trebbio 2

Here’s the thing about a time before photography or the internet.  You can use your imagination to picture how things happened.  It was April 26, 1478.  Easter morning.  The most sacred of sacred mornings.  It was beautiful–spring in full bloom–warm even.   All the Florentines were in the Duomo for High Mass.  The Pazzis snuck in to the Duomo and managed to get a seat near the Medicis.  Catholics being catholics the homily was probably eerily similar to Easter homilies today.  I like to think it happened right as the priest was offering communion to the Medicis. The Pazzis managed to fatally stab one of the Medici brothers, Giuliano, but Lorenzo ‘The Magnificent’ managed to escape. The Florentines side with the Medicis and killed the present Pazzis on the spot.  And all sins were immediately forgiven…

You might be wondering what happened to the castle after the demise of the Pazzis; it fell to disrepair. A caretaker lived there for 15 years [contractually], but as soon as he was able, he skedaddled off with a young missy in tow.

The love story

Fast forward 500 years or so…A young Austrian girl come to Italy to learn Italian.  Whilst on the train, she meets the the man who would become her husband.  They married and settled in Milan.  Never-mind the 40 year age difference [I’m all about the older men, but I don’t think I could do 40 years older].  She was 19; he was 59.  Six years of marriage = 5 children.

One day he came to her and said “A few years ago, I was a lonely man, so to thank you for all that you have given me, I bought you castle in Tuscany with over 800 acres.’  [Sidenote:  If ever a man wanted to buy me a castle in Tuscany, I’d let him].  I’m sure he didn’t quite expect the turn of events that set the castle’s restoration in motion.  You see, there’s no heat in that castle; I’m sure he expected that the Missus would only want to live in the castle in the summer, but oh no–give a girl a castle, she’ll want to live there for life.
SONY DSC

And so they did.  Restorations began in 1968. They started the wine and olive oil production. The castle is now in the hands of their daughter, Anna Baj Macario, who took over the estate with her husband Stefano Casadei, who is the winemaker. They live full time in the castle, which still doesn’t have heating, and is really quite cold, especially in February.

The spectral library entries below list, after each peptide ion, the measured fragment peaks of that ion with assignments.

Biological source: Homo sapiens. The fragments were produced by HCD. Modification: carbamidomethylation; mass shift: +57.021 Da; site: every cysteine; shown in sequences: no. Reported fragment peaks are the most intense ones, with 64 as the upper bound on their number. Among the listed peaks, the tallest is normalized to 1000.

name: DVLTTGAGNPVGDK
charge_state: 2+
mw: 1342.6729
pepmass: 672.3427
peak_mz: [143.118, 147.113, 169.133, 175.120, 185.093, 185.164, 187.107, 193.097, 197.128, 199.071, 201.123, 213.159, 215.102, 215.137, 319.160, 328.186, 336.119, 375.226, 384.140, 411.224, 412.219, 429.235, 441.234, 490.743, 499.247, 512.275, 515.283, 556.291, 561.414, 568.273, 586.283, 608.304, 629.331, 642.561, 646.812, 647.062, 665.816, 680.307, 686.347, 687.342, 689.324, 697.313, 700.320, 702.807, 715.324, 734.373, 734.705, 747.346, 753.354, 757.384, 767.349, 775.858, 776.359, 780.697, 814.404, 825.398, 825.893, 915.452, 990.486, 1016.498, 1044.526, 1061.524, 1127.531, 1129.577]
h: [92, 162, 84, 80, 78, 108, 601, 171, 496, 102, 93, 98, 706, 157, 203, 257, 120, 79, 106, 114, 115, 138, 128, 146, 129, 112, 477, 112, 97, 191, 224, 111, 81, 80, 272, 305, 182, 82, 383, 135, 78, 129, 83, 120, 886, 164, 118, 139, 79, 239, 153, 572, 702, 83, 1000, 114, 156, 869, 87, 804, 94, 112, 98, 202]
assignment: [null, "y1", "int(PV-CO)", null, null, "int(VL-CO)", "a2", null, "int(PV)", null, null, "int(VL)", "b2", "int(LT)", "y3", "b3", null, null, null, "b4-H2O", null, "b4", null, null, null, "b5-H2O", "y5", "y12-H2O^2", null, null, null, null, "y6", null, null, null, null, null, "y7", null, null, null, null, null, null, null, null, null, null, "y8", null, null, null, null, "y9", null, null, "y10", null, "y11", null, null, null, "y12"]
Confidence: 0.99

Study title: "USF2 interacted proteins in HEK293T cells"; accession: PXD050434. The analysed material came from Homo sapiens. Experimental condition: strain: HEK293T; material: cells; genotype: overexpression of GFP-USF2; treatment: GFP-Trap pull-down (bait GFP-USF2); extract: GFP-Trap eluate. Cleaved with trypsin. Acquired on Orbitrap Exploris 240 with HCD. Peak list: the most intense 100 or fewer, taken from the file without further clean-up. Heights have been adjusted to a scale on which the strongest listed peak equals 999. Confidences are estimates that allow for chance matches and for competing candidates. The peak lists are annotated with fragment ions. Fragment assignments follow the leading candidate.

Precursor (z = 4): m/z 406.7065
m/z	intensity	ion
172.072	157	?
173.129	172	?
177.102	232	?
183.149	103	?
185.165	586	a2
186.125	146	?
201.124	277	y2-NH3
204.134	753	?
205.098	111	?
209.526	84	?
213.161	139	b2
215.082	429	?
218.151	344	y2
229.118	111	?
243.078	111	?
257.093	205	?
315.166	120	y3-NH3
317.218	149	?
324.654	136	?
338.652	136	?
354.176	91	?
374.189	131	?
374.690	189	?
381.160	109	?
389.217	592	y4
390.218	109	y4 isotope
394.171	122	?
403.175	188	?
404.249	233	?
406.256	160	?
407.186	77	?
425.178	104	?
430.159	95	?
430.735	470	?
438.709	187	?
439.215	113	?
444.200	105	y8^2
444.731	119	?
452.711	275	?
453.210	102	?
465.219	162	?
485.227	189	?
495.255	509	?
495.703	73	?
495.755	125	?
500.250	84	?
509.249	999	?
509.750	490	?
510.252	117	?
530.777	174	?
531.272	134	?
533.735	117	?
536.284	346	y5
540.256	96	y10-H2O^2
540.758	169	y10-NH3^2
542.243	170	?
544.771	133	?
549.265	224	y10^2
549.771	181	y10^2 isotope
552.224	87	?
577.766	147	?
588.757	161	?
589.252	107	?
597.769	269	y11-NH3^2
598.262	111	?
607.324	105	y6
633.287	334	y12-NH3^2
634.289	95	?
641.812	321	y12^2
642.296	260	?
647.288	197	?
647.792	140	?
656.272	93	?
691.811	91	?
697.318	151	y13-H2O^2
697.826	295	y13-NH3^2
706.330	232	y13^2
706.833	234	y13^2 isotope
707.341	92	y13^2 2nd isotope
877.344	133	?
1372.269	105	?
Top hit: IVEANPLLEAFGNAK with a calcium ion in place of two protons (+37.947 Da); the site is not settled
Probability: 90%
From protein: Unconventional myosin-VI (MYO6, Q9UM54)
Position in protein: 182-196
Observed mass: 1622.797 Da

It takes over 100,000 euros a year to maintain this place so in addition to making wine and olive oil, they give tours, offer cooking classes, have apartments for rent and host events like weddings at the castle.

The moral of this story:  Life can start at any age usually when you least expect it. [Or how it applies to me; don’t give up on life just yet].

And a bonus:  A recipe for homemade pasta

Ingredients: EGGS ( 1 egg per person), FLOUR (*100 grams per person), EXTRA VIRGIN OLIVE OIL (1 teaspoon), SALT

trebbio 5

On a wooden board, put the flour in the shape of a volcano, and the eggs in the middle. Add the extra virgin olive oil and some salt. With a fork, start mixing the eggs, taking the flour from the side, little by little or it will result lumpy.

Then, start mixing the dough with the hands. Don’t work it too much, because the pasta must result porous, in order to better absorb the sauce.

Then, when the dough is homogeneous, leave it to rest for at least half an hour.

Then, roll out the dough: firstly by hand, after with the rolling pin. Put a handful of flour on the dough in order to roll it out better, or it will stick to your hand/to the rolling pin. Turn the dough once in a while in order to give it a round and not oval shape. When the dough is very flat (*1-2 mm), leave it again to rest half an hour.

Then, fold the dough. Now you can cut the dough to prepare the shape of the pasta that you prefer: tagliatelle are wide stripes, tagliolini are narrow stripes.

Open the stripes, and let them dry.

Handmade Tagliatelle with “Sausage” Sauce:

Put some onion, celery, thyme, and rosemary in a pan with extra virgin olive oil. Then add fresh sausage: when the meat gets a nice brown color, add peeled tomatoes. Let it boil for about 1 hour and 30 min.

Handmade Tagliolini with Vegetarian Sauce:

Put some shallot (kind of onion) and celery in a pan with extra virgin olive oil. Add grated carrots and zucchini, some thyme and some fresh basil. Add some fresh cream, and chili (if you’d like).

*Metric measurement  because, you know, Italy ain’t America.